This project by Mika Kanive is probably the most radical and amazing packaging design I have seen in a very long time. The concept, which is evidently executed to perfection, is to communicate to the consumer the quality of the contents as well as how delicious they are. No bright colored gradients, cloak and daggers type design here. Just a simple idea, which highlights what you are should actually be paying for.
(via The Fox Is Black »)
Generally I feel that there are too many tote bags in the world. I understand the good will of replacing one time use shopping bags with a potentially more permanent solution, but not when it appears for any and every marketing and advertising initiative under the sun. The Serif Bag by the folks over at Little Factory is a design that I think by design both makes and deserves it’s space in the world. It is such a perfectly simple idea that looks great, and even carries groceries.
(via TheDieLine »)
My good friend Jessica Hische just launched a beautiful new site for her project Daily Drop Cap, which will function as a blog for the duration of the project and then as an archive and resource once the final alphabet is completed. For anyone who has followed the drop caps project at all, you know how beautiful and vast a body of work it has generated. So it stands to reason that it should be given a beautiful home. This very simple, yet refined WordPress site makes an awesome home for these alphabets.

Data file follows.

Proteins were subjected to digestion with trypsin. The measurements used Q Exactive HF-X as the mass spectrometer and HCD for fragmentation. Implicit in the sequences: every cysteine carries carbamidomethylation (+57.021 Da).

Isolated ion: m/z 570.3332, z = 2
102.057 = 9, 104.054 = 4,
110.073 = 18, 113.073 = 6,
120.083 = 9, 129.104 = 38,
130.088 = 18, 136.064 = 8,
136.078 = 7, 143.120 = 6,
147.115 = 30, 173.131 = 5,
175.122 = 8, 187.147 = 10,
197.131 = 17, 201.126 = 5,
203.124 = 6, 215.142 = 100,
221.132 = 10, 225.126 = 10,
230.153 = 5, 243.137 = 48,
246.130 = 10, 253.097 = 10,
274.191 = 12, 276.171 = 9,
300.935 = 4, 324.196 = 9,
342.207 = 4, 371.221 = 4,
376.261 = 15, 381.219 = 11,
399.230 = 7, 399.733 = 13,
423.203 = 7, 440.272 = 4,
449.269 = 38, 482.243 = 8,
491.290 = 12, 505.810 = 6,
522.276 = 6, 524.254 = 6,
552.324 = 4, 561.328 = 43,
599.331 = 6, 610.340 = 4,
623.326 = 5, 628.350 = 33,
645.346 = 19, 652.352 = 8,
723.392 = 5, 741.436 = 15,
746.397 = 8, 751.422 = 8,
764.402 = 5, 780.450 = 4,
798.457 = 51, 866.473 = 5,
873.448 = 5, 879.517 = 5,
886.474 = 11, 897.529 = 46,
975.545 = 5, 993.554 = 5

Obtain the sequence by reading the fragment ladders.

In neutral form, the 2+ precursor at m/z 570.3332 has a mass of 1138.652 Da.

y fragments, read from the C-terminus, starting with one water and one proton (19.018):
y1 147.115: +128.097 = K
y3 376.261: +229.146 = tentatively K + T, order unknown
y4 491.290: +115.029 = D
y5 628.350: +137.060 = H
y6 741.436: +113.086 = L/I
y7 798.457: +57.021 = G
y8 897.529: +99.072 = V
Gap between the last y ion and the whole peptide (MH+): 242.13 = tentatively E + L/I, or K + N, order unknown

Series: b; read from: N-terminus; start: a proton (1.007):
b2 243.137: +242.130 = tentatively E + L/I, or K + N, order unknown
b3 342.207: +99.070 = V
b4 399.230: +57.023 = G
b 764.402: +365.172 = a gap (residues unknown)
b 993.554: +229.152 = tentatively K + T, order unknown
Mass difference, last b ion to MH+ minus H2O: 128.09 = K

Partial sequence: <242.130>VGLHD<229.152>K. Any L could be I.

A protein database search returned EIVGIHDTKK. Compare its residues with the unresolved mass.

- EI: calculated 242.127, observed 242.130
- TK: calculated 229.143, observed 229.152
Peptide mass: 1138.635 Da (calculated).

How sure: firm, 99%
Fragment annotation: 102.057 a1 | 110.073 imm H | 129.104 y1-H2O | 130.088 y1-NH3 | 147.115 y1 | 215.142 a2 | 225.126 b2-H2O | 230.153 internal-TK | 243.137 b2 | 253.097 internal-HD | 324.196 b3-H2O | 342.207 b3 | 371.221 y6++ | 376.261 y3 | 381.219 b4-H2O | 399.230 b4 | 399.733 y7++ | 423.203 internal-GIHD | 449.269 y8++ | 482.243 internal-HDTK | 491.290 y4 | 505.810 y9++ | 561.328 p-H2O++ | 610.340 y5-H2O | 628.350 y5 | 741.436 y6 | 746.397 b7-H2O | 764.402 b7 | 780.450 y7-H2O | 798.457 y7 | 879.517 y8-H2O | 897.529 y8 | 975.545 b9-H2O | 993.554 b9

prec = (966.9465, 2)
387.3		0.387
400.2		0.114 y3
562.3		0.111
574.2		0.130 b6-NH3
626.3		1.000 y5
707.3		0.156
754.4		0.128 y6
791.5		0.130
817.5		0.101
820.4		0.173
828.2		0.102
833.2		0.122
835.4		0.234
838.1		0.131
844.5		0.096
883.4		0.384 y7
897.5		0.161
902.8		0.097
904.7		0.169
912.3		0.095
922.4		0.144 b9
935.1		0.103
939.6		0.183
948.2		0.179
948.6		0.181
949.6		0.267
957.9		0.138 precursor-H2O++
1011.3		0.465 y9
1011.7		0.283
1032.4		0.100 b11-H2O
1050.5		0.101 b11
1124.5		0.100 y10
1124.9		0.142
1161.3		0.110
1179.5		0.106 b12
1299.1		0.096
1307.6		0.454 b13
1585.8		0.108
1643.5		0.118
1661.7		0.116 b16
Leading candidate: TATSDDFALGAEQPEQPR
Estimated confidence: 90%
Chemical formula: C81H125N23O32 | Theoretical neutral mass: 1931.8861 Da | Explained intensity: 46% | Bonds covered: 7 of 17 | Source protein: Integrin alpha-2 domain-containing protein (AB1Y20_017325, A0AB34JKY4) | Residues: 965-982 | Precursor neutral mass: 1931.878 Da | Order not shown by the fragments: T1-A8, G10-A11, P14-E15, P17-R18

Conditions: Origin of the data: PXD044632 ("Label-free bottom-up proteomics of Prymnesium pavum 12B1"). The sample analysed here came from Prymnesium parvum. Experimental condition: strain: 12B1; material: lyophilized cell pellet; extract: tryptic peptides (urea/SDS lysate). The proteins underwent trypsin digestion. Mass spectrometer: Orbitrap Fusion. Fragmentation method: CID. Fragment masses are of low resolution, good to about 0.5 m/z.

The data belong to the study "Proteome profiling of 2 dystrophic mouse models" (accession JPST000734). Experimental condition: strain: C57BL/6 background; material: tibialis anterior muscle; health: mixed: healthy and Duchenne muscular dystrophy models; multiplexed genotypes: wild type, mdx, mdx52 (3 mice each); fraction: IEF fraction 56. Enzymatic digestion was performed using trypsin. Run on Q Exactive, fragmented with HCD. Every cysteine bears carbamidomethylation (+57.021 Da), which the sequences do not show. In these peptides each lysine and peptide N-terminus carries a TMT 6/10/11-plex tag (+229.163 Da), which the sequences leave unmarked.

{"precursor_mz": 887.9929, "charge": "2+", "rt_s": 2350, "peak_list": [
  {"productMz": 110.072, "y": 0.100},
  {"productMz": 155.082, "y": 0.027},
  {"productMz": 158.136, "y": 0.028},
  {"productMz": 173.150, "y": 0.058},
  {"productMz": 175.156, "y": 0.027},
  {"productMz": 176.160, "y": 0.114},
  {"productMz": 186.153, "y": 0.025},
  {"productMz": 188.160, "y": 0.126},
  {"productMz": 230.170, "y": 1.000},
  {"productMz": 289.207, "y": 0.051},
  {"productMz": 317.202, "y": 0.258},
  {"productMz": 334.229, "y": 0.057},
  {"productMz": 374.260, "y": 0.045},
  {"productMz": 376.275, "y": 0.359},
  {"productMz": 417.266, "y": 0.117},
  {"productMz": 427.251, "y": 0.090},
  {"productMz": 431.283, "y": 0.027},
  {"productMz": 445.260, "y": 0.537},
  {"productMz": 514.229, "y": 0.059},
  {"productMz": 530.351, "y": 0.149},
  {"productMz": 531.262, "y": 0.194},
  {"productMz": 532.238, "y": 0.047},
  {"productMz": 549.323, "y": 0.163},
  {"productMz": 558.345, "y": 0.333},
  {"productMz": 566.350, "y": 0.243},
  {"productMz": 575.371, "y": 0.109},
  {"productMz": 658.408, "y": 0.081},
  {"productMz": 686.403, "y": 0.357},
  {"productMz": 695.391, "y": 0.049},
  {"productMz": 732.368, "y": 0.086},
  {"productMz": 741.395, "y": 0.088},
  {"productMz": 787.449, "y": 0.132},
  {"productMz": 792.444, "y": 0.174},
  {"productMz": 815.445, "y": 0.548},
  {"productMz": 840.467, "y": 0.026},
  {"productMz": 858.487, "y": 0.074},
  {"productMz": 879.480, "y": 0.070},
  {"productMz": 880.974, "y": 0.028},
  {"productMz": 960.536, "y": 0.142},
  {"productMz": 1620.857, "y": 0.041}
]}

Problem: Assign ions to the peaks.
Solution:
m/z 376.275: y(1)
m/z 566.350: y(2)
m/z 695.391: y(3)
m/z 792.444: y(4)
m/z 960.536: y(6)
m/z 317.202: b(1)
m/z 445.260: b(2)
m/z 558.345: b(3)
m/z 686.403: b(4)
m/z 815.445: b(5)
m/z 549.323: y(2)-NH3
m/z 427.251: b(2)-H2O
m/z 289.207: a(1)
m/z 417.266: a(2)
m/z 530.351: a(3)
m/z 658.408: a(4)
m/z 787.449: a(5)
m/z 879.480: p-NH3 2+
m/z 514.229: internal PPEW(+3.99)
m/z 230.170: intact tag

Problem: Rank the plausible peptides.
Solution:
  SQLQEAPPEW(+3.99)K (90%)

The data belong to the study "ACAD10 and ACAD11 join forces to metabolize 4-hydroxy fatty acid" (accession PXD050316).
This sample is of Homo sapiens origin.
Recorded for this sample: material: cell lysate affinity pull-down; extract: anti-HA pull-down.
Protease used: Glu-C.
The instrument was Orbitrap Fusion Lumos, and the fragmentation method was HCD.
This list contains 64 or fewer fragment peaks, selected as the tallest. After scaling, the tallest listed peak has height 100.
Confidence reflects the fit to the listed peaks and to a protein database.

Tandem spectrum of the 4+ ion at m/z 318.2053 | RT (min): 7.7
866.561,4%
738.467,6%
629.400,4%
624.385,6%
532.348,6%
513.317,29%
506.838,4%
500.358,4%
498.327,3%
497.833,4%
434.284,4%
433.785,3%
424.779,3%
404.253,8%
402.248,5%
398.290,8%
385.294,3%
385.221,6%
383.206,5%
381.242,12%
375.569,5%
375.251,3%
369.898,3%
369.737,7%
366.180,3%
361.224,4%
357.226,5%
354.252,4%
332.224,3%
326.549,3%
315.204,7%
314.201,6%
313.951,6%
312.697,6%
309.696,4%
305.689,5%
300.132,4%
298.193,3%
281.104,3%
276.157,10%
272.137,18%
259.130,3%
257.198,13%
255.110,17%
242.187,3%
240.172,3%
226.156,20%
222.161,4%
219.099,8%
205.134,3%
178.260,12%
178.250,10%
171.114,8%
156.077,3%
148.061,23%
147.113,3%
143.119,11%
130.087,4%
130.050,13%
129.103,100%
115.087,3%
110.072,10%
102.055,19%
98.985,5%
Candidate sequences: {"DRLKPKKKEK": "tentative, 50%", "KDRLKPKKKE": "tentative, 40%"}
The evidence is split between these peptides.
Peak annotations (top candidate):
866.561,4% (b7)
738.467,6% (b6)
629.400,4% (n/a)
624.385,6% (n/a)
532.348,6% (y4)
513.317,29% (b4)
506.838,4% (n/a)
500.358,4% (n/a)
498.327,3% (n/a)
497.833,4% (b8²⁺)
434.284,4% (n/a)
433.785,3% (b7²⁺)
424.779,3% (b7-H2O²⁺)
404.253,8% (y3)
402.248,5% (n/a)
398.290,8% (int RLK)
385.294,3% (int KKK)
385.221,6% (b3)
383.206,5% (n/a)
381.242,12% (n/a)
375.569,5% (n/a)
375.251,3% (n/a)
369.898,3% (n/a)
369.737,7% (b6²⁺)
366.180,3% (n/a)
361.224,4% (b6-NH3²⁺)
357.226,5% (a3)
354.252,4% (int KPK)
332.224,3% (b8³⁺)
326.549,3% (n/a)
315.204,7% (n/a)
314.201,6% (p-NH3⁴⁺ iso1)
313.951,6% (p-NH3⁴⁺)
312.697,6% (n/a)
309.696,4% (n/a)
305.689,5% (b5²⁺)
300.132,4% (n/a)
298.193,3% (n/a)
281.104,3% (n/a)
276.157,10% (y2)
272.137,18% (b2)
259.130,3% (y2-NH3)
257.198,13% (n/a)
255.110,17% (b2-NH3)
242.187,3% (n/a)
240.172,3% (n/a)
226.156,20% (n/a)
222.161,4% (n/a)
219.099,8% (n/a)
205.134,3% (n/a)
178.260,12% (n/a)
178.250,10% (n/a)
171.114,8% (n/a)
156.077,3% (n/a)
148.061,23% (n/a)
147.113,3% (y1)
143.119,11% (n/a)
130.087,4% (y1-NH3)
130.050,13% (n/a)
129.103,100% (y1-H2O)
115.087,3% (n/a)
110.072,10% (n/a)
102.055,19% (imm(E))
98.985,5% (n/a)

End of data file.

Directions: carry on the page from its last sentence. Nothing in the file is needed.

This is a pretty nifty little creation that could revitalize almost any monitor. Personally I have never been very big on screensavers, but this DROPCLOCK is definitely one I could get into. It illustrates the current time with Helvetica numerals dropping into water in super slow motion . I would love to see some behind the scenes stuff on how they shot the footage and coded it.